It’s been a heck of a few weeks dealing with some mental and physical health issues (nothing that time and adjusted medication hasn’t cured) and I’m back in the swing of things. I was dithering on whether to post this now or later because I didn’t take photos before I left for San Francisco. After my trip I’ll ideally take some photos of the bras in question and post them instead of stock photography. It’s been a request from some commenters, and although I find dealing with images cumbersome, it seems genuinely helpful to readers. I do also recommend anyone who wants to see how bras look on actual humans go to bratabase.
Freya’s current moneymaker is the Deco line- they have Decos for many purposes, including a day at work, a day at work with pinstripes, going to a club, going to the disco, going to the zoo, being a bridesmaid, being a bridesmaid with a dress that the bride selected months ago for you that doesn’t quite fit anymore, lounging about at home, and in the future, for those who really like UC Santa Barbara’s campus.
For a while Decos didn’t fit me well. I went to a 30 band size and the band was pulled tight enough that the bottom of the cups collapsed under the weight of my breasts, resulting in a too-small cup and orange-in-glass effect. However, with my muscle gain, I fit nicely into a 32G in some Decos. There’s a bit of variance between the models. Since my tissue is soft, the cups that have an extra lining at top (Flamingo, upcoming blue color, Spotlight) cut in. Sizing up with those feels a bit big, though.
The Deco Honey is a lacy take on the Deco which I wouldn’t go for except (1) fewer bows and (2) lovely color choice. I obtained a Firecracker Red, which is vibrant and a bit orangey, and an Iris purple. I’m talking about the plunge version, as the half-cup is not made in my size.
Molded plunge, so the gore is quite low and also on the wider side. The cups seem of average width, but since they are not close together it’s can go around one’s sides. The cups are slightly shallow on the bottom and pretty open on top.
Band runs on the looser side. If you’re between sizes or like a tighter band, take the lower. Cups can run from true-to-size to a bit generous, depending on what kind of profile one has. Very shallow breasts may have trouble with the bottom of the cup, and close-set ones with the overall width of the bra. Very soft breasts may spill in the middle- mine will after six or so hours and then I need to readjust.
Voom! Up we go! There’s some cleavage, but of a pushed up rather than pushed together variety (the model’s results aren’t representative). Gives a round and lifted shape from the front and side. The colors are quite vivid. The bows on the regular Deco are gone- nothing at the straps, and two smart buttons at the gore. However, the straps are satin instead of embroidered stretchy stuff and edged in lace to prevent slippage. The wings are covered in a lace mesh with little diamonds in it.
This bra makes money for good reasons: it disappears under clothes and gives a shape desirable to many. A good number of stores carry it, so it’s easier to try on and see if it works for you. It’s out in a nice dark green now. This is an oft-reviewed bra, but I thought it worth it to note the differences in the Honey model.
I was thinking of what I look for when I shop, and what I’ve discovered about various brands. I’m starting a series on Experiences With _____, which will give a general idea of what I’ve found and can hopefully be a starting point for anyone getting acquainted with the world of DD+ bras.
I’m not young at heart, and I also don’t have a ‘youthful’ profile. My tissue is not firm and will spill towards the center or out the sides if given a chance. It’s kinda wide and bottom heavy and there’s a lot of space between my breasts, so if I want cleavage I need to bring out the big guns. I also don’t have a lot of forward projection.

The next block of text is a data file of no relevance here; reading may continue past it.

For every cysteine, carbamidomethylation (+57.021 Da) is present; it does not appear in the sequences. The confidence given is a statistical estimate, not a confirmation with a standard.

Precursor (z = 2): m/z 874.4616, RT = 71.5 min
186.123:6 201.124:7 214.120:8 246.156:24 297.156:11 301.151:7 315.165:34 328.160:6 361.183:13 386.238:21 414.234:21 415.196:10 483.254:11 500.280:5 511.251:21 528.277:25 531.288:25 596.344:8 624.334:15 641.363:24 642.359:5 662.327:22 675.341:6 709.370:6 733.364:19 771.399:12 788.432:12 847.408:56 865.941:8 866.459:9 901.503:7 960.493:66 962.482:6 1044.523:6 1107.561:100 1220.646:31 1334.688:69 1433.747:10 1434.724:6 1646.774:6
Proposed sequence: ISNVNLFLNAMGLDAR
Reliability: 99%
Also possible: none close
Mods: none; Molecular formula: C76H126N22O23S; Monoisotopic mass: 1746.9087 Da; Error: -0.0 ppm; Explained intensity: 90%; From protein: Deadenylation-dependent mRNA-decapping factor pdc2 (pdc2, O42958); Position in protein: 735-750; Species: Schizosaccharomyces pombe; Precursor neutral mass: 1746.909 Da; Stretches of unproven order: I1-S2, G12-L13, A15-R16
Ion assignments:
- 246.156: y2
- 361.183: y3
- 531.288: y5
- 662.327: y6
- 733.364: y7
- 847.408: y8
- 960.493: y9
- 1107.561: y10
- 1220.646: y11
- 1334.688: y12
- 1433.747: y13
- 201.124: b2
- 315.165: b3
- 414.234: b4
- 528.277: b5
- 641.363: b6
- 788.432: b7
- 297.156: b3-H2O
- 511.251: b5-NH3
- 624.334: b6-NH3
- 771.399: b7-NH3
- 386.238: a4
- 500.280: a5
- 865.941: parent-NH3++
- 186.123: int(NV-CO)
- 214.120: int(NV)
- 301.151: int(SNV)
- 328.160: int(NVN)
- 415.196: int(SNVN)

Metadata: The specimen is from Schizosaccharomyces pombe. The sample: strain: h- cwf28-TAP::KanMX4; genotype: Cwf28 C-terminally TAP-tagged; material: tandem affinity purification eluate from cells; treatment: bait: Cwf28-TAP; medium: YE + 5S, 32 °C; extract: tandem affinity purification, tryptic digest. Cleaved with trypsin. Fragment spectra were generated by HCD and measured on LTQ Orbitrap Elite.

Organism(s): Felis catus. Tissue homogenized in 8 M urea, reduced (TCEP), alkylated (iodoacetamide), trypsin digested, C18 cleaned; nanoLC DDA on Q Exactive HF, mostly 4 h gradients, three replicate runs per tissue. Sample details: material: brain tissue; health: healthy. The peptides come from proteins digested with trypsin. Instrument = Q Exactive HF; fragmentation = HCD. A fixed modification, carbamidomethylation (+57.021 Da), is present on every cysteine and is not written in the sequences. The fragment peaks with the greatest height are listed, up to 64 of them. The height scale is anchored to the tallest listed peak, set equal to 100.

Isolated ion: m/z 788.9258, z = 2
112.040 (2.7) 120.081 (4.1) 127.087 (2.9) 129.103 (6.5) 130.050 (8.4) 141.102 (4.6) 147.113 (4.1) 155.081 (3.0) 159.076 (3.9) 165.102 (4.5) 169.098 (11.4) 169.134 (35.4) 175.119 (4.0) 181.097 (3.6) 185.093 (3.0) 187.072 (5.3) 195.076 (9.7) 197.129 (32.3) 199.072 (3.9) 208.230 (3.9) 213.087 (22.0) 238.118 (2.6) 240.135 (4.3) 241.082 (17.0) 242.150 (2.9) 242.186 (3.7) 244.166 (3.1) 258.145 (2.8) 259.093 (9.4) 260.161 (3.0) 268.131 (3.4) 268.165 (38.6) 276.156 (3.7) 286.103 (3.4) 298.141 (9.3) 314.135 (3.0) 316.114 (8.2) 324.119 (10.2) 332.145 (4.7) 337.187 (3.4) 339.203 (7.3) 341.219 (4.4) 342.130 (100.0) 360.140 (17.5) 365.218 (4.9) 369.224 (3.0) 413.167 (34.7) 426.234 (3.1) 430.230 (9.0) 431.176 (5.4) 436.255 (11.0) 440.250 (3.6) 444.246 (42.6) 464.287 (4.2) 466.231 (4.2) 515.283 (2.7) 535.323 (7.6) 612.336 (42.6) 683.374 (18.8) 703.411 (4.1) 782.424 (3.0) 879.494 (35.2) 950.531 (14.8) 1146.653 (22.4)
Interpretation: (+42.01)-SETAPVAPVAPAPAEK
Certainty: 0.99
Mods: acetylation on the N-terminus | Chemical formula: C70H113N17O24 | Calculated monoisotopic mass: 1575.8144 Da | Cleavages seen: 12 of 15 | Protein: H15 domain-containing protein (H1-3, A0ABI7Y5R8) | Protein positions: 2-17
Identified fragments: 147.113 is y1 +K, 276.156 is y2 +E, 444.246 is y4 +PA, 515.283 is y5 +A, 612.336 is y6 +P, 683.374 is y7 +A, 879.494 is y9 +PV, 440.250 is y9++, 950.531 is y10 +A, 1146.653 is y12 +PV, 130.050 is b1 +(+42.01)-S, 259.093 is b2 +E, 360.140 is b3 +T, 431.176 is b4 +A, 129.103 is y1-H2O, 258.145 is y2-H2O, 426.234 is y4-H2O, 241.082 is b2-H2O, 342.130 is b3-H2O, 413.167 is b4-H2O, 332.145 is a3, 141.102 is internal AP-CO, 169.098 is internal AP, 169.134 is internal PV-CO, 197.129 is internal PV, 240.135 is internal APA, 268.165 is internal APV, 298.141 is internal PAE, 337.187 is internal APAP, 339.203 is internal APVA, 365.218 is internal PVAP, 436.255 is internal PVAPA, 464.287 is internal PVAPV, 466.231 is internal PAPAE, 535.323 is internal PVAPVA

In any case, let’s go through what I’ve experienced with the Eveden Group of bras:
Eveden is Goddess, Elomi, Freya, Fauve, and Fantasie. Goddess and Elomi are out of my size range, so I don’t feel much qualified to comment except that I adore the shiny fabric on many Elomi bras. Fauve is Eveden’s luxury brand, with a pretty limited size range (up to GG in unpadded bras, up to G in padded, 30-38?). I’ve only tried the Bronte longline, which I’m told doesn’t fit like others.
Fantasie generally markets to women from twenty-five to forty, I think. The designs are utilitarian (lots of basic/function bras) to feminine, with lace and darker or pastel colors. The cups tend to run very full in almost all the bras I’ve tried (Ava, Jana, t-shirt unmolded, t-shirt molded, Susanna), and that doesn’t work well with shallow profiles. Many of us get shallower as we get older, so I’m not sure how much of the older market they work for. None of the basics or molded cup bras work for me, and the fabric-and-lace bras aren’t really my style but fit a bit better. The wires are about average in the bras I’ve tried, and the bands tend to run true to size.
The exception here is Rebecca, an amazingly forgiving bra that may be full but will mold to your shape instead of the other way around. I can see myself happily buying this bra or its descendants when I am seventy.
Freya is a brand targeted for younger customers. The models look younger, and there are more bright colors and whimsical prints.
The Freya bras I’ve tried (Deco, unpadded balconettes, unpadded plunges, and padded half-cups) feel like they have loose bands or are very stretchy. Freya consistently stocks those four shapes in different colors and prints, and sometimes there’s something else (this season’s Marvel looks like an actual new cut). I have trouble filling out the apices of the cups for the unpadded bras, so the cups are too deep for me.
Deco is Freya’s cash machine, and it comes out in eleventy billion colors and prints. Not all of them are alike, though! Some of them have detailing on the top of the cup that makes the cups ever so slightly smaller (Deco Flamingo, Spotlight, Taylor, Ashlee, the new fashion colors). It doesn’t work well for very shallow shapes or very soft tissue, and I’m surprised it actually does work well for me.
Freya also has a Sport line, of which I’ve only tried the underwired unpadded bra. It definitely does the heavy lifting, but it gives me a very pointed and projected shape, due to the cup construction and flat horizontal seam. Again, the cups are deeper towards the apex, so I can get some cutting in at the top and have wrinkling in the center of the cup.
My basic understanding of the brands is currently that Freya bands run loose, and most Fantasie and Freya bras have deeper cups than fit me flatteringly. However, the Rebecca and Deco seem to be an exception and will always be in my drawer.